This passage from Swallows and Amazons by Arthur Ransome expresses the same insight as the passage below from G.K. Chesterton (about the joy of rediscovering our own homes):
Only three days before Roger, being a sailing ship, had tacked up the field against the wind to find his mother at the gate by Holly Howe with the telegram that had set them free for their adventure. Now he had no need to tack. He had no need to be a sailing ship. He was a real boy from a real ship, come ashore on business with his captain. Since yesterday the field path and the gate into the wood on the way to Darien and the farm at Holly Howe had all turned into foreign country. They were quite different places now that you came to them by water from an island of your own. They were not at all what they had been when you lived there and saw the island far away over the water. Coming back to them was almost the same thing as exploration. It was like exploring a place that you have seen in a dream, where everything is just where you expect it and yet everything is a surprise.
…Soon they were nearing their island, and just as Holly Howe had seemed strange, so now the island seemed home. It was delightful to see it coming nearer, and to think of the tents and the camp, and to see smoke blowing away over the trees and to know that it came from the mate’s fire. “It must be nearly dinner-time,” said Roger. “Meat pie,” said John. “Hullo, there’s the able-seaman at the look-out.” Titty was standing under the tall tree on Look-Out Point. She waved and disappeared. “She’s gone to tell Susan we’re coming,” said Roger.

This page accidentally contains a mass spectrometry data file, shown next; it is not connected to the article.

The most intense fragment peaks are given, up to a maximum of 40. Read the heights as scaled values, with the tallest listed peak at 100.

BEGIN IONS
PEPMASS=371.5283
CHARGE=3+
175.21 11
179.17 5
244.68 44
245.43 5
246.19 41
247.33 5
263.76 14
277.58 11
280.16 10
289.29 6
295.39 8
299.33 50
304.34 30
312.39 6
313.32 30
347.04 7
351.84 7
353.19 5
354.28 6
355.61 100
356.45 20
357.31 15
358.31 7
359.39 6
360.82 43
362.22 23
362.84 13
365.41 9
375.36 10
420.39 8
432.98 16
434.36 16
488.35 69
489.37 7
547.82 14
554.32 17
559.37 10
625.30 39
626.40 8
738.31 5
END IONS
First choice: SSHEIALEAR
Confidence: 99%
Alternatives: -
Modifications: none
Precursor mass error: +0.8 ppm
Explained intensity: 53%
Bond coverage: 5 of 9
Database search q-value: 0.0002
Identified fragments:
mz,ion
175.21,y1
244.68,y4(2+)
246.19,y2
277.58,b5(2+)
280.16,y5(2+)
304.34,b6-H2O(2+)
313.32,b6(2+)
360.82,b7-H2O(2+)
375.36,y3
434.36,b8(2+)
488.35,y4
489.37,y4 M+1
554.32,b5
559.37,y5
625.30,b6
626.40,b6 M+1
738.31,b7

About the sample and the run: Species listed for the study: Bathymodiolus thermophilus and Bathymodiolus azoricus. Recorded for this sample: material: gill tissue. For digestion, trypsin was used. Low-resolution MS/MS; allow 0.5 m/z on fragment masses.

Now, for comparison, see this passage from the opening of G.K. Chesterton’s Orthodoxy (chapt. I, “Introduction in Defence of Everything Else”):
I have often had a fancy for writing a romance about an English yachtsman who slightly miscalculated his course and discovered England under the impression that it was a new island in the South Seas. I always find, however, that I am either too busy or too lazy to write this fine work, so I may as well give it away for the purposes of philosophical illustration. There will probably be a general impression that the man who landed (armed to the teeth and talking by signs) to plant the British flag on that barbaric temple which turned out to be the Pavilion at Brighton, felt rather a fool. I am not here concerned to deny that he looked a fool. But if you imagine that he felt a fool, or at any rate that the sense of folly was his sole or his dominant emotion, then you have not studied with sufficient delicacy the rich romantic nature of the hero of this tale. His mistake was really a most enviable mistake; and he knew it, if he was the man I take him for. What could be more delightful than to have in the same few minutes all the fascinating terrors of going abroad combined with all the humane security of coming home again?